Is Artificial Intelligence the future of employment?

It’s really nice to not have to make decisions all the time. In fact, the more you can automate, the more you can concentrate on the things that are really important to you. And there’s nothing wrong with that. Since the Jetsons (but probably long before that) the human race has dreamed about getting robots to do all their hard work while they sit back and relax. Slowly, but surely, that’s happening. But it may not be what everyone ultimately desires.

In the financial services space, and insurance in particular, there has been an uptick in activity in the Artificial Intelligence (AI) space. AI helps Axa’s product ‘fizzy’, to determine whether it should pay a customer out for a delayed flight, while some predict that AI will soon help to underwrite marine risks.

Insurer Tapoly recently revealed that it is also using AI to make it easier for its customers (short-term freelance contract workers and small medium sized entrepreneurs) to apply for ‘on demand’ insurance. AI effectively gives it the ability to create a 24 hour insurance broker service without the need for human intervention.

But now AI is helping asset management companies to pick stocks too. Just this month, Aberdeen Standard Investments announced that it has launched a new fund that utilises machine learning to identify sources of potential returns.

The Aberdeen Global (AG) Artificial Intelligence Global Equity SICAV, launched in Luxembourg, is the product of a collaboration between Aberdeen Standard Investments’ Quantitative Investment Strategies (QIS) team and Mitsubishi UFJ Trust Investment Technology Institute (MTEC)/Mitsubishi UFJ Trust and Banking Corporation (the Trust Bank) in Tokyo, Japan – a centre of excellence in robotics, artificial intelligence and financial technology.

The Fund embeds machine learning techniques within the investment process and will use a variety of quantitative techniques to time its investments. These investments will be based on  ‘factor premia’ – those sources of risk such as value, quality, momentum, small size and low volatility that can provide investors with persistent risk-adjusted excess returns said Aberdeen.

Recently Aon referred to AI as the ‘new electricity’ in its Global Insurance Market Report and there’s no reason why it shouldn’t be referred to as such. AI really has the ability to transform lives, not just for customers but for businesses too.

As Accenture puts it in its ‘Realizing the full value of AI in Insurance’ report, it will enable collaboration while also providing cost savings and growth. “Insurance company employees on the other hand expect AI to create opportunities for them and to improve their work-life balance,” adds Accenture in its report.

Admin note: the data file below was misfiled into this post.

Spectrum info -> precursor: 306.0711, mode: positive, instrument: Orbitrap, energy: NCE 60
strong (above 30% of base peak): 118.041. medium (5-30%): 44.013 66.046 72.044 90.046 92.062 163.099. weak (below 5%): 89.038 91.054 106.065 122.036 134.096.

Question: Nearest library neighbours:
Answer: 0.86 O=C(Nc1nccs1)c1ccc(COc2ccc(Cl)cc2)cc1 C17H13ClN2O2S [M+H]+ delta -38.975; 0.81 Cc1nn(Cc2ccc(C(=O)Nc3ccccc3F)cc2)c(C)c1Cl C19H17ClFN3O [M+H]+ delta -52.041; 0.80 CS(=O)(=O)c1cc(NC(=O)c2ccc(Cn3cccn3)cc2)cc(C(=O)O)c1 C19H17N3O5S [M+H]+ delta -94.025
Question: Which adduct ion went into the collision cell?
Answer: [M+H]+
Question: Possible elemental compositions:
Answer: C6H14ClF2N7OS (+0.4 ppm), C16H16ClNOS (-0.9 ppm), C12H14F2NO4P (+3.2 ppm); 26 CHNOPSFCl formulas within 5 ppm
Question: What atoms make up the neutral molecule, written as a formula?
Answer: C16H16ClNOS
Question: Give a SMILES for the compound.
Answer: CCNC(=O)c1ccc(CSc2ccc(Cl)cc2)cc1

So what, if anything, is holding the industry back? Well, according to Accenture, only 1 in 4 employees is willing to work with AI. The company is therefore encouraging insurance companies to start planning and developing the workforce for the future as it looks like AI is here to stay. The benefits appear to be real and tangible. Accenture further highlights that insurers that invest in AI and human-machine collaboration at the same rate as top-performing businesses could boost their revenue by an average 17% and their employment by 7% by 2022.

Perhaps employees are reluctant to work with AI as they fear that it could replace them. Machines have after all taken over a lot of the tasks that humans and animals have done before. We’ve gone through several industrial revolutions and every time the result is the same – things have improved thanks to technology and humans have the ability to work smarter instead of harder.

It’s understandable that there is this fear that jobs are under threat. These fears could be misplaced, however, as it could in fact offer the opposite – more employment prospects! But as we’ve seen in previous generations these jobs may not have yet been created so it’s hard to know exactly what’s on offer when the positions haven’t even been created. But in spite of all of that AI, and the prospects that it could provide, should not be feared but embraced.